• Cabbages – Advantage – sow Mar-Oct, harvest Jan-Dec – Spring Hero – sow Sept, harvest Mar-May – Duncan – sow Sept-Oct, harvest Mar-Jun
  • Purple sprouting broccoli – Claret – plant Sept, harvest Mar-May
  • Winter lettuce – Density – sow Aug-April, harvest Mar-Jul – Valian – Sept-Mar, harvest Oct-May

Curing pumpkins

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Curing pumpkins involves hardening the skins to protect the flesh inside from deterioration. Do it properly and you can expect fruits to stay in top form for at least 3 months, comfortably taking you to the first harvests of next spring.

The fruit is harvested when it is uniformly orange and the rind is hard. Harvest the fruit by cutting it off the vine with a sharp knife or a pair of looping shears, leaving 3-6 inches of the stem attached to the fruit. This makes the fruit less likely to be attacked by fruit rot pathogens at the point of stem attachment.

Remove the fruits to a greenhouse or as sunny a windowsill as you can find, after  brushing off any dirt or washing in soap and warm water, drying first. Allow your fruits to sunbathe and develop a tan. This should take about two weeks for the top of the fruit then, once carefully flipped over, another two weeks for the bottom.

Pumpkins and winter squash prefer a well-ventilated, dry place. Keep the fruits raised up off hard surfaces on racks or wire mesh with a thick layer of newspaper or straw. Keeping them off the ground will allow air to circulate around the fruits while the extra padding will prevent the skin softening and becoming vulnerable to infection.

Once cured, store the pumpkins in cool, dry storage.

The pumpkins are coming…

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The pumpkins are turning orange – it must be autumn.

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We had a pretty good growth of pumpkins this year – at least one per plant. We’ve got about six in total off the top of my head.

I planted ‘Racer’ seeds indoors in tall yoghurt pots in April, I think… could have been May…

Anyway, they were planted outdoors into a very sunny patch during the heatwave. With regular feeds of rotted manure and blood fish and bone, they have flourished.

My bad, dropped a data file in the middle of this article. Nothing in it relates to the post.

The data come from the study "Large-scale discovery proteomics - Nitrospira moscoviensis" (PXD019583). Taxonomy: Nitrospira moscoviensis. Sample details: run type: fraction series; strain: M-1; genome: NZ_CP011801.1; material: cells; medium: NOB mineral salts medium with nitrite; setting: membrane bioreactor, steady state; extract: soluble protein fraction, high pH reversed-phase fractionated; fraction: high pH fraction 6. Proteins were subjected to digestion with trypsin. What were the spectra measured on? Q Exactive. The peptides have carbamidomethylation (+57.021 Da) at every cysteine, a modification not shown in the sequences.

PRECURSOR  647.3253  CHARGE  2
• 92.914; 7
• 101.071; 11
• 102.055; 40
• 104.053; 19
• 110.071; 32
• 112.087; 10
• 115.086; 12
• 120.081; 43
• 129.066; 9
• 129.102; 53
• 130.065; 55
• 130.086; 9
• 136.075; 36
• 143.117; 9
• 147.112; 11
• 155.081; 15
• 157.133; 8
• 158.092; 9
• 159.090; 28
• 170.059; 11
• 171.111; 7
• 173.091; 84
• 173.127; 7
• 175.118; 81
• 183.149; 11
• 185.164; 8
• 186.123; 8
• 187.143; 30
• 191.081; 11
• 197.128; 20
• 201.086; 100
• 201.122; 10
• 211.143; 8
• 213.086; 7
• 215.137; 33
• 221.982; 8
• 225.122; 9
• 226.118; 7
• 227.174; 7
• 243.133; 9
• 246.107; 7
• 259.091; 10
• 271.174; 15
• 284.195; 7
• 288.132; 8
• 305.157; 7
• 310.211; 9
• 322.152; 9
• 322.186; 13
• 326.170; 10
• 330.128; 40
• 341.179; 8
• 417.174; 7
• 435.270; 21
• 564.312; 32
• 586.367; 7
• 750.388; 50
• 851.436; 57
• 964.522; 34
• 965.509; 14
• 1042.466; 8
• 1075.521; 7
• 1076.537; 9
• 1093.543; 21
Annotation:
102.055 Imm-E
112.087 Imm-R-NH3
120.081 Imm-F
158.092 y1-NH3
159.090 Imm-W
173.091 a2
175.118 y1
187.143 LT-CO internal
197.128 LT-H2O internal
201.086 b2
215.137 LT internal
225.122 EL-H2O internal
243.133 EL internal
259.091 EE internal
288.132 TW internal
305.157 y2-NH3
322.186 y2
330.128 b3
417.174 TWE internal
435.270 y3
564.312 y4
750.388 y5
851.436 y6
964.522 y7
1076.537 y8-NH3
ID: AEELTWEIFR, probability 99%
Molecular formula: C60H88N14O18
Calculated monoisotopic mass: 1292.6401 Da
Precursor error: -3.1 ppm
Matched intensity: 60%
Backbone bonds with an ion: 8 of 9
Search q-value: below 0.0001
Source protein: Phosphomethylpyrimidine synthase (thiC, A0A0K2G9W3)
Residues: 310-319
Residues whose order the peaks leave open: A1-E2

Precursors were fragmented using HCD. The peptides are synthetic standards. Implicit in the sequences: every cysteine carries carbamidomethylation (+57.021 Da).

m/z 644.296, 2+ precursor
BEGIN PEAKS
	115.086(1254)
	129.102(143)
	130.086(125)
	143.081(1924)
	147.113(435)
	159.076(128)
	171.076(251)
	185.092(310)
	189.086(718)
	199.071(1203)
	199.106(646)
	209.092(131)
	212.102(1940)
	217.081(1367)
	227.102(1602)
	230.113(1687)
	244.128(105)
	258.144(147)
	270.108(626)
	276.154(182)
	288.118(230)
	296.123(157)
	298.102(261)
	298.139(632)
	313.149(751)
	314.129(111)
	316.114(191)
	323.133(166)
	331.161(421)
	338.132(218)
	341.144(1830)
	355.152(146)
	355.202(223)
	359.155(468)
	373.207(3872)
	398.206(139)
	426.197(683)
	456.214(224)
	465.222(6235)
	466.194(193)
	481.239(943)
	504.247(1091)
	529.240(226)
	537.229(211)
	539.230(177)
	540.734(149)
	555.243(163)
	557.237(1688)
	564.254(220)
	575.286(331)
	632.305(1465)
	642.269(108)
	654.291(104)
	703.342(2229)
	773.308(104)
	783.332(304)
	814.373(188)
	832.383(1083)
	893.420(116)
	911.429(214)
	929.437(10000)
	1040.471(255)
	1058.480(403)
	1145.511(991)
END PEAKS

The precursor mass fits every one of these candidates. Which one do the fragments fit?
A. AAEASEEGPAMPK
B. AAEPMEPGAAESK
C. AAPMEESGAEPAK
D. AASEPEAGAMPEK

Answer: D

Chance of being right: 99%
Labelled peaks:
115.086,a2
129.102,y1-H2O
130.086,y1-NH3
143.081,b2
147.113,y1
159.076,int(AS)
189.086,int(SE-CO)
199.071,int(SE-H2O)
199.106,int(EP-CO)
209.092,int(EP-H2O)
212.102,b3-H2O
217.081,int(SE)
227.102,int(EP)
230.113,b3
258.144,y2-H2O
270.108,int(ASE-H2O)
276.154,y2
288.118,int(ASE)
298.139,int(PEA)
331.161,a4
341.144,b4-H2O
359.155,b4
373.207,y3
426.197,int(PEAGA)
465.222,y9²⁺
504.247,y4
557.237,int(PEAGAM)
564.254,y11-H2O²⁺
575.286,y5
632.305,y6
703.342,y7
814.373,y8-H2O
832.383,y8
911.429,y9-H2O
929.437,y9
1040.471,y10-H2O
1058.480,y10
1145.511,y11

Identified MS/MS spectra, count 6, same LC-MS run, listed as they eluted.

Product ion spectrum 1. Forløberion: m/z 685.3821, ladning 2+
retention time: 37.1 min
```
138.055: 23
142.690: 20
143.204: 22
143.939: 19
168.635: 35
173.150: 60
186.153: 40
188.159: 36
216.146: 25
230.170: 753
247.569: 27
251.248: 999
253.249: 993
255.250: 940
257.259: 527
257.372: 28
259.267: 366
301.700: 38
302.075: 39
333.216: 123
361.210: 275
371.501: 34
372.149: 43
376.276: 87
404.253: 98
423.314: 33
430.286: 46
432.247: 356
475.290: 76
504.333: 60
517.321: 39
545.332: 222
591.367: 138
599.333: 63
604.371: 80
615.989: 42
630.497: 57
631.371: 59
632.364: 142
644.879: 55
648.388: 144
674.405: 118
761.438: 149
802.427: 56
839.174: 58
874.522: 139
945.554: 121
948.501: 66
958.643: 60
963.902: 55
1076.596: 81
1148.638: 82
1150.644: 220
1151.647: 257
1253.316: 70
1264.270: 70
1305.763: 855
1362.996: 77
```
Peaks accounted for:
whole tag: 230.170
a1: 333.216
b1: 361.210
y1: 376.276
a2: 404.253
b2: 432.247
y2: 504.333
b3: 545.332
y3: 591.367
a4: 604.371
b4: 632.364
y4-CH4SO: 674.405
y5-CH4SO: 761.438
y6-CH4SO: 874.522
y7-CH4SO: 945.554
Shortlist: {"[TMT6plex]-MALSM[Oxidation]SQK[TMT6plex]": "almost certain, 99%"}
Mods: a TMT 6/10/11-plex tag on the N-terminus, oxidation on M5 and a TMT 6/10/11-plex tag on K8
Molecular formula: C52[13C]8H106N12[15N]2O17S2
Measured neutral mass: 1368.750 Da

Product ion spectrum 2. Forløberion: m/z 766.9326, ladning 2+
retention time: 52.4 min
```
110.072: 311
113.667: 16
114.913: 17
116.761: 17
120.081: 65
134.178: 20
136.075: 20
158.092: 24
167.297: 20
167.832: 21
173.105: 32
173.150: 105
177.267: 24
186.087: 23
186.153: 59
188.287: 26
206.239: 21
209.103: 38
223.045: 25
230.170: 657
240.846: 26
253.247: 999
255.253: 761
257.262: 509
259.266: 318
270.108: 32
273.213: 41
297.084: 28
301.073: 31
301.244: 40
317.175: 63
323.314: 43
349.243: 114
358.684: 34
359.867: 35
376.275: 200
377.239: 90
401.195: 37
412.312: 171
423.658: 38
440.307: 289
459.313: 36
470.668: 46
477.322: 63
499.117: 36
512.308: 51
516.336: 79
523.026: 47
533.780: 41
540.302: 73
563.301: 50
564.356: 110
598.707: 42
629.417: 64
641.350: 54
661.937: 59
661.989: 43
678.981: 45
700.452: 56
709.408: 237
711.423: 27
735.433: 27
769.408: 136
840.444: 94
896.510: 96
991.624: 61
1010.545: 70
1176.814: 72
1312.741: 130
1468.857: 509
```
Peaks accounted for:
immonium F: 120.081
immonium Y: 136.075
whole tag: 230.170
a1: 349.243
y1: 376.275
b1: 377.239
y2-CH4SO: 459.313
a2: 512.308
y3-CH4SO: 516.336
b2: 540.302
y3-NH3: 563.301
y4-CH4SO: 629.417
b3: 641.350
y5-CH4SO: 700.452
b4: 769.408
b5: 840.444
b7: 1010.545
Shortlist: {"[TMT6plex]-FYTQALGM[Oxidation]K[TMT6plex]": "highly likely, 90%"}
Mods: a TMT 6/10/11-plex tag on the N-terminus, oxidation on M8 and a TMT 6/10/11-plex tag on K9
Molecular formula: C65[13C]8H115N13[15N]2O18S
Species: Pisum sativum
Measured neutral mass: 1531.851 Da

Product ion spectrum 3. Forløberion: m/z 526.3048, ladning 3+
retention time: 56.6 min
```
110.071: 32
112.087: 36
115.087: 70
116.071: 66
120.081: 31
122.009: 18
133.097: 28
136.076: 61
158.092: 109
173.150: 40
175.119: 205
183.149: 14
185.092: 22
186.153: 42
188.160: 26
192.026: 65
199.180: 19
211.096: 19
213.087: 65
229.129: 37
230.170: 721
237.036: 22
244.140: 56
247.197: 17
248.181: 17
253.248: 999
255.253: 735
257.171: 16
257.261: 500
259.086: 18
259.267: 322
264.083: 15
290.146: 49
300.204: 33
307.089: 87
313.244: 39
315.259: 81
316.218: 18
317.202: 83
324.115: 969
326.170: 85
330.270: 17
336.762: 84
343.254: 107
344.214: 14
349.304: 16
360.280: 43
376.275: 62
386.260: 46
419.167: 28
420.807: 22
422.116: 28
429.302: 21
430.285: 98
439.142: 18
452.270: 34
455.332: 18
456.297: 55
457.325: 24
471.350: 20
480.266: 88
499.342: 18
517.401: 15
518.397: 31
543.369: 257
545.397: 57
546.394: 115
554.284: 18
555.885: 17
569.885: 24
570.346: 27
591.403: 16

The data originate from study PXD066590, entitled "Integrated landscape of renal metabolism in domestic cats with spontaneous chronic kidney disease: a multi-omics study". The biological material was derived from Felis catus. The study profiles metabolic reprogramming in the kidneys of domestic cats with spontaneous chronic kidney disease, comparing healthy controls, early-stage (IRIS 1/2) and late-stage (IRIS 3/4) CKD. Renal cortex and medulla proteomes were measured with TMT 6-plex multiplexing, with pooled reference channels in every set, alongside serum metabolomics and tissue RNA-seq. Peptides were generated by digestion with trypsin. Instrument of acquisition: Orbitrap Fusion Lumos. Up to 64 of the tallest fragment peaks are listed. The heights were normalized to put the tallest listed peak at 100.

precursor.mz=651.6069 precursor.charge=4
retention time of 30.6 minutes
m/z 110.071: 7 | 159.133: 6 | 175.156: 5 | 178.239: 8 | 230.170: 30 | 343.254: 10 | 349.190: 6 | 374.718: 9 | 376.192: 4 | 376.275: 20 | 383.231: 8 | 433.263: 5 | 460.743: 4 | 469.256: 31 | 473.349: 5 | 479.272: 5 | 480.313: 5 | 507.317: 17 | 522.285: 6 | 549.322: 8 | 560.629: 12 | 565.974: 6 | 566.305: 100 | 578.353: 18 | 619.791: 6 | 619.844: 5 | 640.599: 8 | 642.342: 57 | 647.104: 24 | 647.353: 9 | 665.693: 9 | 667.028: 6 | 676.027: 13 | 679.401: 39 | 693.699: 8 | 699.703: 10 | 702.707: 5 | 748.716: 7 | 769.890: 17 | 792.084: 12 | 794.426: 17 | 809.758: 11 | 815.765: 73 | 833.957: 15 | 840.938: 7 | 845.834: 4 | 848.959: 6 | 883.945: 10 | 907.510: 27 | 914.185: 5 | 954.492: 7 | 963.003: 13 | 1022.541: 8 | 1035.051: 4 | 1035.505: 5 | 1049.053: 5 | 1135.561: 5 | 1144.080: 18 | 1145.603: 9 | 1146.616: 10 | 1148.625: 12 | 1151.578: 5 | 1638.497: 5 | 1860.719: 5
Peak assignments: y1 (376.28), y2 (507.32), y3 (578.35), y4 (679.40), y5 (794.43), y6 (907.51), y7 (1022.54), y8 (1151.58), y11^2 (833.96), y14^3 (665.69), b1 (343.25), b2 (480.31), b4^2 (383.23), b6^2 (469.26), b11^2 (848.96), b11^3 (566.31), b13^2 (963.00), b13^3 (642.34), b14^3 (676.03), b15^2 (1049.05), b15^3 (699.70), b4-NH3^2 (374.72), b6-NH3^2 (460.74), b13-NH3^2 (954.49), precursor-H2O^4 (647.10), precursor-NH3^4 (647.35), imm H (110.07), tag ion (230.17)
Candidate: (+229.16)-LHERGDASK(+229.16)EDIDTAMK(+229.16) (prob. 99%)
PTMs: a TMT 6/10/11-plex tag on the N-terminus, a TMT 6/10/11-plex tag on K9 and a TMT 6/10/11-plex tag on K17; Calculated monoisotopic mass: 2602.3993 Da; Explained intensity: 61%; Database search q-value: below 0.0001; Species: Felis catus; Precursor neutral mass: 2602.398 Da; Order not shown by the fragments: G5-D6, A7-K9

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We were really lucky that the heatwave kept back the powdery mildew this year (look at Powdery Mildew for more information and preventative treatment tips). This disease flourishes in warm but moist climates – so thank  you drought. It meant that the mildew that could attack as early as May or June stayed off until the last few days of August. Powdery mildew looks like this:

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To begin with, little spots of white mould form on the leaves. These quickly spread, covering the whole leaf and spreading to the stalks. The plant starts to turn brown. It shrivels and dies, sometimes taking the fruit with it. Very quickly you can end up with this:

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A dead plant.

I cut off two pumpkins yesterday from their dead plants to prevent the disease from spreading to the fruits themselves. Thank goodness they had already turned orange…

Next step is curing them…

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NEW SELF-HELP BOOK: Finding Rays of Sunshine

Newest (albeit lowest quality, most cheesy and random) self-help book is now available…

Have you ever felt down-in-the-dumps, stuck-in-a-rut, blue? We all have. Sometimes it is hard to shake it off. We are all looking for happiness but it is good to have a starting point. That is what this self-help book is. Listing ideas that could help you to feel light and enthusiastic about life, I am here to offer a helping hand to guide you behind those dark clouds while we look for rays of sunshine.

https://www.amazon.co.uk/Finding-Rays-Sunshine-Hope-better/dp/1720356521/ref=sr_1_5?ie=UTF8&qid=1529131727&sr=8-5&keywords=isobel+murphy